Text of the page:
C3 corvette rear end

C3 Corvette Restoration Guide: Suspension and Differential Reassembly

In road racingyou get a lot of practice building rear ends. In thirty years of racing with these differentials, we had only one failure. We sheared the ring gear bolts smooth off at the Detroit Grand Prix. We fed almost HP through stock stub axles and spindles, and they never broke. This is one great piece of equipment. See the core value menu for details. The freight back on your old unit is your responsibility. All our differentials come with new ring and pinions, as well as new GM stub axles, and a GM coverTimken bearings, seals, and an Eaton clutch pack. They are shipped complete with fill plug, and are guaranteed to perform perfectly under normal conditions and use for three years. Check stock for used gearsets. Gear sets last longer, differential oil temperatures are reduced, and horsepower loss in the driveline is way down. Specify ratio. Free Freight. GM gear lube only with carbon fiber clutch pack. There are 4 carrier shims, 10 side shims and 10 pinion shims. We will ship freight free within the Continental US in a reusable heavy-duty box. You can use the box to send in your old differential, or you can keep it. Differential Options. Breaking a cast iron rear cover is very rare. These weigh We run a stock cover in our racecar, but if you want a heavy rear cover on your new differential from Duntov, click on this. The physicochemical process used to achieve this finish utilizes high density, non abrasive ceramic media and vibratory finishing equipment. The process removes microscopic surface asperities that are inherent in any machining process. Add for Diff Cooling with drain fitting in the case not shown. If you want to send back your old differential in the fine box we send your new one in, this is the guide we will use to determine its value. When we get your core, we will disassemble, inspect and pay you for everything in there that is good enough to use in one of our differentials. Case with No Damage. This carrier is loaded, meaning it is set up by the factory with new spider gears, heavy duty plates and springs and the new composite clutch pack. If you are building a differential for heavy duty applications, this is a good investment. Free Freight Differential Exploded View. HD Differential Cover This part is not for preventative maintenance. If your stock cover is OK, don't replace it. This thing is bullet proof, but breaking the stock rear cover is almost unheard of. The Grand Sport got along fine with an aluminum rear cover. This one weighs 20 lbs vs. It comes with a gasket and a new breather, but if you don't want to use your old drain plug, you need to order one of those too. Stock Differential Cover These are selected stock covers, sandblasted and painted with Cast Blast, shipped with a gasket and breather.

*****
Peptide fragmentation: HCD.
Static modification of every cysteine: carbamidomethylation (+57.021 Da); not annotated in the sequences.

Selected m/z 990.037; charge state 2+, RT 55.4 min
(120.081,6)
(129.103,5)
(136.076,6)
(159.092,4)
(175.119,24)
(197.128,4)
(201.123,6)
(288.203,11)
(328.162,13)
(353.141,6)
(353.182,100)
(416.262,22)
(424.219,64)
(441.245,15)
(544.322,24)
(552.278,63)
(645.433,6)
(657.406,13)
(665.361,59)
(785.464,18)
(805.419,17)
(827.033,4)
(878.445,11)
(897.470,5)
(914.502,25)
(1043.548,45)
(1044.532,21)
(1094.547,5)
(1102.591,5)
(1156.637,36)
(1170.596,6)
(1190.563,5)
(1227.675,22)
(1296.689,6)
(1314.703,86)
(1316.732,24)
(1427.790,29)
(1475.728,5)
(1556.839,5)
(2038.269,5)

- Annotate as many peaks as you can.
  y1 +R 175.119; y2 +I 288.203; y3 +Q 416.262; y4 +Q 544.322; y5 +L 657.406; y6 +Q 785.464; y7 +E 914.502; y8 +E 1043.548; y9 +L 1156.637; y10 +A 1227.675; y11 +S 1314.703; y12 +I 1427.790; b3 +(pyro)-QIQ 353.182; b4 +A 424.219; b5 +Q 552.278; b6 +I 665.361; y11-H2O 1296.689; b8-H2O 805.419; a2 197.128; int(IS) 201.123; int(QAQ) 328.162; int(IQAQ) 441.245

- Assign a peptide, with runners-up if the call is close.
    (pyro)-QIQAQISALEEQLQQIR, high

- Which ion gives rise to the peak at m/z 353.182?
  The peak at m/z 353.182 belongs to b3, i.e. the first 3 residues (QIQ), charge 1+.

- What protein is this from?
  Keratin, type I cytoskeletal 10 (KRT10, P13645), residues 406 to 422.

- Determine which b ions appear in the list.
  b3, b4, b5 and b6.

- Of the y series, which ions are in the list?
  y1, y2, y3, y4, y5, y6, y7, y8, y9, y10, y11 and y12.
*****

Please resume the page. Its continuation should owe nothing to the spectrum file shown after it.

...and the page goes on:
C3 Corvette 1968-1982 Rear Differential Units - Rebuilt

Eaton cast-iron differential housings were installed on — Sharks. A Dana aluminum differential housing and mounting structure was installed on the — Sharks. A unique stationary crossmember mounting system suspended the castiron housings, and a rubber-bushed mount was used at the front to prevent differential rotation. In the — Shark differential, the major difference was the integral differential cover and support structure. The rear aluminum cover and differential crossmember casting assembly removed a few pounds at the rear. This informative Shark differential photo shows some of the things that Corvette specialists Mid America Motorworks in Effingham, Illinois, can do for you. The right side of the differential has all factory low-horsepower components and strap-type universal joint yoke retainers. On the left, high-strength universal caps are installed with a performance camber control strut rod. Photo Courtesy Mid America Motorworks. Both early and late differentials were a key component of the rear suspension for propelling and maintaining alignment of the rear wheels. You need to determine the application of your C3 in order to decide which differential is best for it. High-performance street Sharks that infrequently enjoy a weekend at autocross events are not going to be an issue if you are using 8- to inch-wide tires and you have less than hp. Smooth driving with good accelerator control gets you around the road course faster and your differential is able to handle the load much easier. One definite note on the differential: Regardless of how easy you are, road racing eventually takes out a high-mileage factory Eaton or Dana differential. All OEM Shark differentials have difficulty withstanding the loads in drag racing. Original Shark tires were rated at about hp or more and were a maximum 8 inches wide. They were not nearly as good as modern tires and provided only a modicum of traction. Today we have sticky wide tires with traction compound on most drag strips. You can be assured differential obliteration is imminent if you have more than hp under the hood. When you surpass hp with sticky tires, the strap-type axle yokes that connect the differential to the axleshafts on your Shark can fail. This reproduction carrier for Eaton differentials is available for a Shark. Eaton made the differentials for GM. This is a heavy-duty replacement with high-tension Posi-Traction springs and the latest carbon-disc Posi-Traction clutch packs. Many of the original Eaton differential carrier assemblies have been used and abused over the past plus years. Although rebuilding is an option for low-mileage units, high-mileage units should be replaced. With all-new components, it delivers equal traction when you launch off the line. The only thing you need to do for years to come is change the fluid.